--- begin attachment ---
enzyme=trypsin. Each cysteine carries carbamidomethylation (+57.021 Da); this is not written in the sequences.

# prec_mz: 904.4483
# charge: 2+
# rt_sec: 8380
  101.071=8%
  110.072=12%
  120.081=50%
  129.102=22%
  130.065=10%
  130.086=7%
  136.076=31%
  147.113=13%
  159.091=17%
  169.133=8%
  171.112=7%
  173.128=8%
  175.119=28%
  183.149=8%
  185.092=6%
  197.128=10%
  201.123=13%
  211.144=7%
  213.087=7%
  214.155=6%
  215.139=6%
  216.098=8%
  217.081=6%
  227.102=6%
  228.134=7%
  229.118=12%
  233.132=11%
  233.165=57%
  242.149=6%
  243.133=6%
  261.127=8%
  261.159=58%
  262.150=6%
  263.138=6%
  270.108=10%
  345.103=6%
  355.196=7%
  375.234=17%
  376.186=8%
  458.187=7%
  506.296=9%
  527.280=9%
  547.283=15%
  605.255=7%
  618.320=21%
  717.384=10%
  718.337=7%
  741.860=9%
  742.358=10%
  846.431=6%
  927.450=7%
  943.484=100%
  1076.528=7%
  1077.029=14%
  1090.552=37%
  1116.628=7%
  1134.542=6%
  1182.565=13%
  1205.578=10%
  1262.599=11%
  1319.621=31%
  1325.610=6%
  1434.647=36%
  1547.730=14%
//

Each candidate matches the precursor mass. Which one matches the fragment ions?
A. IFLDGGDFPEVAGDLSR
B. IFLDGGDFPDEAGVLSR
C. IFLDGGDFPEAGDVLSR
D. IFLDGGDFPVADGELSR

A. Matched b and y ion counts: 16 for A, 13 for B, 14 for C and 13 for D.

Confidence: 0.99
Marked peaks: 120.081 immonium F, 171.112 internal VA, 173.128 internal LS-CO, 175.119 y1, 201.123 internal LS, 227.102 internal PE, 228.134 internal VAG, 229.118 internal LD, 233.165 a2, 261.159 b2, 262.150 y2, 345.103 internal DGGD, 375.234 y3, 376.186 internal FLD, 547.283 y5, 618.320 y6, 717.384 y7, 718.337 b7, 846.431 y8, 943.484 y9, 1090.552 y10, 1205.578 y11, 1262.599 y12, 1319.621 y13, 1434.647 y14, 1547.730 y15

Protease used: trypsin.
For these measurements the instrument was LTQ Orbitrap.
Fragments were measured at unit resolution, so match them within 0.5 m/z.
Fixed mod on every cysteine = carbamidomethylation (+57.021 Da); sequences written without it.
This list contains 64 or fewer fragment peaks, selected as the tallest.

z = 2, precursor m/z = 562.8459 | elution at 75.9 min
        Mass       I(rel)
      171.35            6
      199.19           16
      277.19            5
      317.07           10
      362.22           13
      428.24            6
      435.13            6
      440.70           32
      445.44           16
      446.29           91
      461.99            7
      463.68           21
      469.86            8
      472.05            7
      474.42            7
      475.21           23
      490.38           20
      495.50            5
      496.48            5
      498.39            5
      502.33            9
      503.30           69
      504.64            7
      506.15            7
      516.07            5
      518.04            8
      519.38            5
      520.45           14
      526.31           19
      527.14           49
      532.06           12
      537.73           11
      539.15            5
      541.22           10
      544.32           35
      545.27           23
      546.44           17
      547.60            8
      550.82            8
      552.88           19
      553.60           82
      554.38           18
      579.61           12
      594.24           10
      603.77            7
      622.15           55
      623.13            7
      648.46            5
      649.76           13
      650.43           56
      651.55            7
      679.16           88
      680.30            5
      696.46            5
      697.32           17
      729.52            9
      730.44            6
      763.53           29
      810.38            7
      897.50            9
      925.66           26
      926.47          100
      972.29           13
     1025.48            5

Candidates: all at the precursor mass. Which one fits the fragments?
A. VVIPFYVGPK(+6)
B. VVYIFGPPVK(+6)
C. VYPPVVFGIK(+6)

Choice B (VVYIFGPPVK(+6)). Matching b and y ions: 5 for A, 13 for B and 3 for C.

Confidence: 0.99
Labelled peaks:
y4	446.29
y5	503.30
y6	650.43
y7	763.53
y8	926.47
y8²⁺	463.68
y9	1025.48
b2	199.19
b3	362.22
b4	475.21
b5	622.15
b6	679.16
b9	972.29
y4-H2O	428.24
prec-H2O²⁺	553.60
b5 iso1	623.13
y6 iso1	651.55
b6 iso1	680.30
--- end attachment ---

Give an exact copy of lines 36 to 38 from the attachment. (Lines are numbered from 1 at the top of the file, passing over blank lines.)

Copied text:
  261.159=58%
  262.150=6%
  263.138=6%